UAE Ministry working with Birmingham on ’Happiness’ Project

Scientists from the University of Birmingham are uniting to support World Antibiotic Awareness Week (WAAW) from November 13th to 19th.

The face of the University’s ‘Old Joe’ clock tower will be lit blue to mark the awareness week, which is led by the World Health Organization and aims to encourage people to seek advice from a qualified healthcare professional before taking antibiotics.

Antimicrobial resistance is becoming an increasingly serious threat. If not addressed, by 2050 it could kill millions of people - more than from cancer or road traffic accidents.

The University of Birmingham has one of the biggest teams of microbiologists in the European Union, devoted to tackling this global issue by carrying out pioneering research to better understand how bacteria cause infection, how antibiotics work, the causes of resistance, prevention of spread of resistant bacteria and finding new ways to treat infections.

Professor Laura Piddock , of the University of Birmingham’s Institute of Microbiology and Infection, said: “Antimicrobial resistance (AMR) threatens the effective prevention and treatment of an ever-increasing range of infections caused by bacteria, parasites, viruses and fungi.

“New resistance mechanisms are emerging and spreading globally, threatening our ability to treat common infectious diseases, resulting in prolonged illness, disability, and death.

“Without effective antimicrobials for prevention and treatment of infections, medical procedures such as organ transplantation, cancer chemotherapy, diabetes management and major surgery become very high risk.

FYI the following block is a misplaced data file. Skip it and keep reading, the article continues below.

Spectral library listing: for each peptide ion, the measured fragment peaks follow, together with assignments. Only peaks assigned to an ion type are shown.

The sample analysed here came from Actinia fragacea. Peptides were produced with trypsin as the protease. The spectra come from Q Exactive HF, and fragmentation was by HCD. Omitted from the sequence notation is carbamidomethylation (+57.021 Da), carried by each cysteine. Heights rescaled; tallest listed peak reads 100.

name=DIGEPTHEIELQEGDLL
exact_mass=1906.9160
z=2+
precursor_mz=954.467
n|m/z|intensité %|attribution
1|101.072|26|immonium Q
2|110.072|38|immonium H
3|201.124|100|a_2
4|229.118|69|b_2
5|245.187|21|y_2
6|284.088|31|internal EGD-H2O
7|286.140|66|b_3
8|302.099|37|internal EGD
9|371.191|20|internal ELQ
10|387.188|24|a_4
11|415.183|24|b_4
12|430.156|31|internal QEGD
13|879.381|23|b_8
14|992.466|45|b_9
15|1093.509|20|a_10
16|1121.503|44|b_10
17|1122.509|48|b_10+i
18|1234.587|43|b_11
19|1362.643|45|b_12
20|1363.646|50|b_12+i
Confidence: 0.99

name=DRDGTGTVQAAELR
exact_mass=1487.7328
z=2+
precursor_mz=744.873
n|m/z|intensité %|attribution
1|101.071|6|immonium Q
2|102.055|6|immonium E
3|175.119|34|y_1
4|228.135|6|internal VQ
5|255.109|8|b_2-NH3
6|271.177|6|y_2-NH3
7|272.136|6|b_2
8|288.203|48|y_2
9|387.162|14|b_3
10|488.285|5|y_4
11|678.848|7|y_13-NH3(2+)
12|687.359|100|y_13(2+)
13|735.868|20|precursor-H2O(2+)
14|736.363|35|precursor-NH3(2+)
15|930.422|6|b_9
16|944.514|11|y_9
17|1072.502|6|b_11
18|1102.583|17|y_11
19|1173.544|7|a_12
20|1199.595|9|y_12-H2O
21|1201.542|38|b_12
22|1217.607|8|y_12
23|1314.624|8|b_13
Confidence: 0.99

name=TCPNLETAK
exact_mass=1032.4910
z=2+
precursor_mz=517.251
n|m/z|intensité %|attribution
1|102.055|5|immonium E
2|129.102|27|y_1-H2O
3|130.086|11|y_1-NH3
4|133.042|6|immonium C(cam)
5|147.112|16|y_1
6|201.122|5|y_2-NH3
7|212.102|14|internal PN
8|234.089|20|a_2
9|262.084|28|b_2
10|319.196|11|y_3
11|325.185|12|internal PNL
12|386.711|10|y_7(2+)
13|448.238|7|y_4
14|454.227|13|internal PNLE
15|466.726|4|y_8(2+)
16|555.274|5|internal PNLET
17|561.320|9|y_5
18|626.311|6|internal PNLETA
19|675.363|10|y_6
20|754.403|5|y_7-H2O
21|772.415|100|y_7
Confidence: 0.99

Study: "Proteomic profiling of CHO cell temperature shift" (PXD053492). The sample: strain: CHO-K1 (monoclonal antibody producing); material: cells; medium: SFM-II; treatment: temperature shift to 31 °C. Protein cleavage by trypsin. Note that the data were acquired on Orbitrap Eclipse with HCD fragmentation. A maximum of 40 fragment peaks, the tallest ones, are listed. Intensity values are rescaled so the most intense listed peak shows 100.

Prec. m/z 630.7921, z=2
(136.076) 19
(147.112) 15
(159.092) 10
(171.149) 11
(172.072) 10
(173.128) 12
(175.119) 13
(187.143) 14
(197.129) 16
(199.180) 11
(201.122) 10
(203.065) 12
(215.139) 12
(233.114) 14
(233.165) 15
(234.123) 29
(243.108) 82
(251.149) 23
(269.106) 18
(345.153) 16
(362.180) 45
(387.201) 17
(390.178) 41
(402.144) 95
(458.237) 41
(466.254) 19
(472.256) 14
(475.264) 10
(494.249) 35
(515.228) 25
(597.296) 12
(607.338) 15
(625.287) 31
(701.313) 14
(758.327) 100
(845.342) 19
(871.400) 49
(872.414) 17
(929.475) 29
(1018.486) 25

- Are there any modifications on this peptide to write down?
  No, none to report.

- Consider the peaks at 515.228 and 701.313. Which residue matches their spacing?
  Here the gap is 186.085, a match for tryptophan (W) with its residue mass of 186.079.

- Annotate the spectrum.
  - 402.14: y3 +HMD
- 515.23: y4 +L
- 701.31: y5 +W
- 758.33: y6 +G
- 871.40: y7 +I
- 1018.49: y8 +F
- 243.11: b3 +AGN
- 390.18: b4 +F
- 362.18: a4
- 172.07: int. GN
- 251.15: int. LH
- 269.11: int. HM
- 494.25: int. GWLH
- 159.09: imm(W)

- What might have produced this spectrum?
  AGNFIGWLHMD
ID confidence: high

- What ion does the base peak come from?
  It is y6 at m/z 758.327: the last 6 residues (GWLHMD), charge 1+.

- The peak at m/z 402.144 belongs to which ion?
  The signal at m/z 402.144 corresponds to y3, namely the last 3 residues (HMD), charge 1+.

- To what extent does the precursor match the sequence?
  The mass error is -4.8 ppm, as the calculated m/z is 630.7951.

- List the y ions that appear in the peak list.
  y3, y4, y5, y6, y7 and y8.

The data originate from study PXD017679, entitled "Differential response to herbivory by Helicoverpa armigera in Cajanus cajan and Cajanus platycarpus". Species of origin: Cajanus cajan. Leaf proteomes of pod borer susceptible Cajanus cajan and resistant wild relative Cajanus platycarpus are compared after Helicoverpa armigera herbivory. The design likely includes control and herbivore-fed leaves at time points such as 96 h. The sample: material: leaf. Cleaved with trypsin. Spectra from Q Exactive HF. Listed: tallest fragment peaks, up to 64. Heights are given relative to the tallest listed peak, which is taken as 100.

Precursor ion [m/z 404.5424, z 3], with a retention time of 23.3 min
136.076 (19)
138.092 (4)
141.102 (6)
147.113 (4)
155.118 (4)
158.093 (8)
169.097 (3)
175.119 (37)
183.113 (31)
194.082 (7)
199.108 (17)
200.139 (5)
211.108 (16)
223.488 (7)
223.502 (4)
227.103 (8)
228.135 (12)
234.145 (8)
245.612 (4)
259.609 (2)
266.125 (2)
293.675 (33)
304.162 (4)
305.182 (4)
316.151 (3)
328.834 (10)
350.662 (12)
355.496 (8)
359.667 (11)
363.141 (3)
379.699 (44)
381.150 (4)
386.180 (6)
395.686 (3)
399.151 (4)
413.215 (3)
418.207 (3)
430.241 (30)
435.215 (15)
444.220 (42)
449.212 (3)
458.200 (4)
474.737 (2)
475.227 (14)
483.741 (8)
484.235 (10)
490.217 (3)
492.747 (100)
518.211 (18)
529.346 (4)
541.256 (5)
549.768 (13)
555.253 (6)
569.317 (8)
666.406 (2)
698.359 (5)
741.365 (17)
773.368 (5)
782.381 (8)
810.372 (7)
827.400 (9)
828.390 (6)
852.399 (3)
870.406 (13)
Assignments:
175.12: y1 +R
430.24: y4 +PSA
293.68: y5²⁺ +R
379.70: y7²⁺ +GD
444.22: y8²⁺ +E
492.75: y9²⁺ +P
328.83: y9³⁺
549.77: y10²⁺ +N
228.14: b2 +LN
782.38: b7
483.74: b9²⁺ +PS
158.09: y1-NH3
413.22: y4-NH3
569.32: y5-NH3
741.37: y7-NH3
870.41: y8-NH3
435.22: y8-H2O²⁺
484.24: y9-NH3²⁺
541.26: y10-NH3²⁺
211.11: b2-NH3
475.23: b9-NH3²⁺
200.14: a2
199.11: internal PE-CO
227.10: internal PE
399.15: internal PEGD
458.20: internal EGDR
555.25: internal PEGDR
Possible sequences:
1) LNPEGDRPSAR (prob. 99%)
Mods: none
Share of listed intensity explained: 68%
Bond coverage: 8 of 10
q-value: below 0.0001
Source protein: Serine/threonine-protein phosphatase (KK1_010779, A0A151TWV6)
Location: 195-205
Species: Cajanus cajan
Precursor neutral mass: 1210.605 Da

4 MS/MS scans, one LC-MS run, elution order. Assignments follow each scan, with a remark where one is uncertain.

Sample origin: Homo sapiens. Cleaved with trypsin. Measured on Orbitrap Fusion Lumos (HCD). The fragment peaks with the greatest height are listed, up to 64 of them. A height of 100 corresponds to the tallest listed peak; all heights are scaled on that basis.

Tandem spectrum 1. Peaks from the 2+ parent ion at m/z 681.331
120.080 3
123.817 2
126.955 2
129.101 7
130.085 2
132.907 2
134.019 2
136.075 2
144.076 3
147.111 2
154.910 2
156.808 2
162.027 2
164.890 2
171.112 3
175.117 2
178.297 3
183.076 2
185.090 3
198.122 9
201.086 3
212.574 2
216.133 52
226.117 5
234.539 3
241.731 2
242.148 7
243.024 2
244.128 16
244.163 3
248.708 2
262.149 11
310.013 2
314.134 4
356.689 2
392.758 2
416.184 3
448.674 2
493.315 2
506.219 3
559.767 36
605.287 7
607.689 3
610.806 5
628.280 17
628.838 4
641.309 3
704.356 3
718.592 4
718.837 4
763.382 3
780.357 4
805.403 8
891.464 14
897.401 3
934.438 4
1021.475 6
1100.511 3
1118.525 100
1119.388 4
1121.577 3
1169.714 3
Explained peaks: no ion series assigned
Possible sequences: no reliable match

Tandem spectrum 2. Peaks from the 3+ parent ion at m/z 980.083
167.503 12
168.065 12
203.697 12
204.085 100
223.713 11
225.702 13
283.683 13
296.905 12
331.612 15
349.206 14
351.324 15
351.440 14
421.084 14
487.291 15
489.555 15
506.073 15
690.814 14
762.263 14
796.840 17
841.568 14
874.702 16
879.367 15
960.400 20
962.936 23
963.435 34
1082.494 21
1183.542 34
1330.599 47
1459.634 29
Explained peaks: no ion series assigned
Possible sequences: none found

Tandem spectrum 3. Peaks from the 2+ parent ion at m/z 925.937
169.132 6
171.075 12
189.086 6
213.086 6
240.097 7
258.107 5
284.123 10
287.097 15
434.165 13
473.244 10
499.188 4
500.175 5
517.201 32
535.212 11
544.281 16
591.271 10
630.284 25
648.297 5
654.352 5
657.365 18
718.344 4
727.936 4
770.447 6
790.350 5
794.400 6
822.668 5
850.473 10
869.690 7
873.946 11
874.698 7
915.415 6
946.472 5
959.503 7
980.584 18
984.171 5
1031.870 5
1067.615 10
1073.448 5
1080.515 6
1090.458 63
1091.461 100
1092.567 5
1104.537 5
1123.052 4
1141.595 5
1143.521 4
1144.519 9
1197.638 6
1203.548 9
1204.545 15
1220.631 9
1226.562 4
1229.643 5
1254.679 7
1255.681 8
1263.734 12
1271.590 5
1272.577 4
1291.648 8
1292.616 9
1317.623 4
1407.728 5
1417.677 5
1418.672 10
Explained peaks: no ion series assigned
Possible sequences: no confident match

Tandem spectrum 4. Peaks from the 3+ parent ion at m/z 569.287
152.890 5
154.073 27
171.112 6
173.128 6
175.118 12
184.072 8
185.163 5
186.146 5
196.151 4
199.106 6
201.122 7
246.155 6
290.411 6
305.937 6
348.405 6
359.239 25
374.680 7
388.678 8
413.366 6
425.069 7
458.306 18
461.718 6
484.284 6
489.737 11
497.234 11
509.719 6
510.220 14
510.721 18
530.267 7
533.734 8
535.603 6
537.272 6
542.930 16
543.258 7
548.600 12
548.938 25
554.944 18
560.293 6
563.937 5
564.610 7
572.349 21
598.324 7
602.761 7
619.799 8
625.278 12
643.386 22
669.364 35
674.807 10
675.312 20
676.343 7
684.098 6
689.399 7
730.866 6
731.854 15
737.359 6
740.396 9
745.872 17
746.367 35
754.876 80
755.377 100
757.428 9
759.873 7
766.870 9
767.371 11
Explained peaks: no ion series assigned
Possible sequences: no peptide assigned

“Antimicrobial resistance occurs naturally over time, usually through genetic changes. However, the misuse and overuse of antimicrobials is providing the pressure to select drug resistant microbes.

“The University of Birmingham is leading the way in carrying out vital new research to tackle this global threat.”

The University of Birmingham’s Institute of Microbiology & Infection is tackling antibiotic resistance in three ways:

  • Reviewing drugs that are either already in use for other conditions, or which fell by the wayside during development, but which may offer powerful treatment options for antimicrobial resistant bacteria or fungi.
  • Working to discover new drugs that may kill or disable microbes directly, or may indirectly convert antibiotic-resistant bacteria into antibiotic-sensitive ones.
  • Developing completely new approaches that do not rely on antibiotics for dealing with infections. These include novel vaccines, smart antimicrobial surfaces for hospitals, and so-called ‘immune-modulatory’ approaches that aim to stimulate the body’s own immune system to eradicate infections more successfully.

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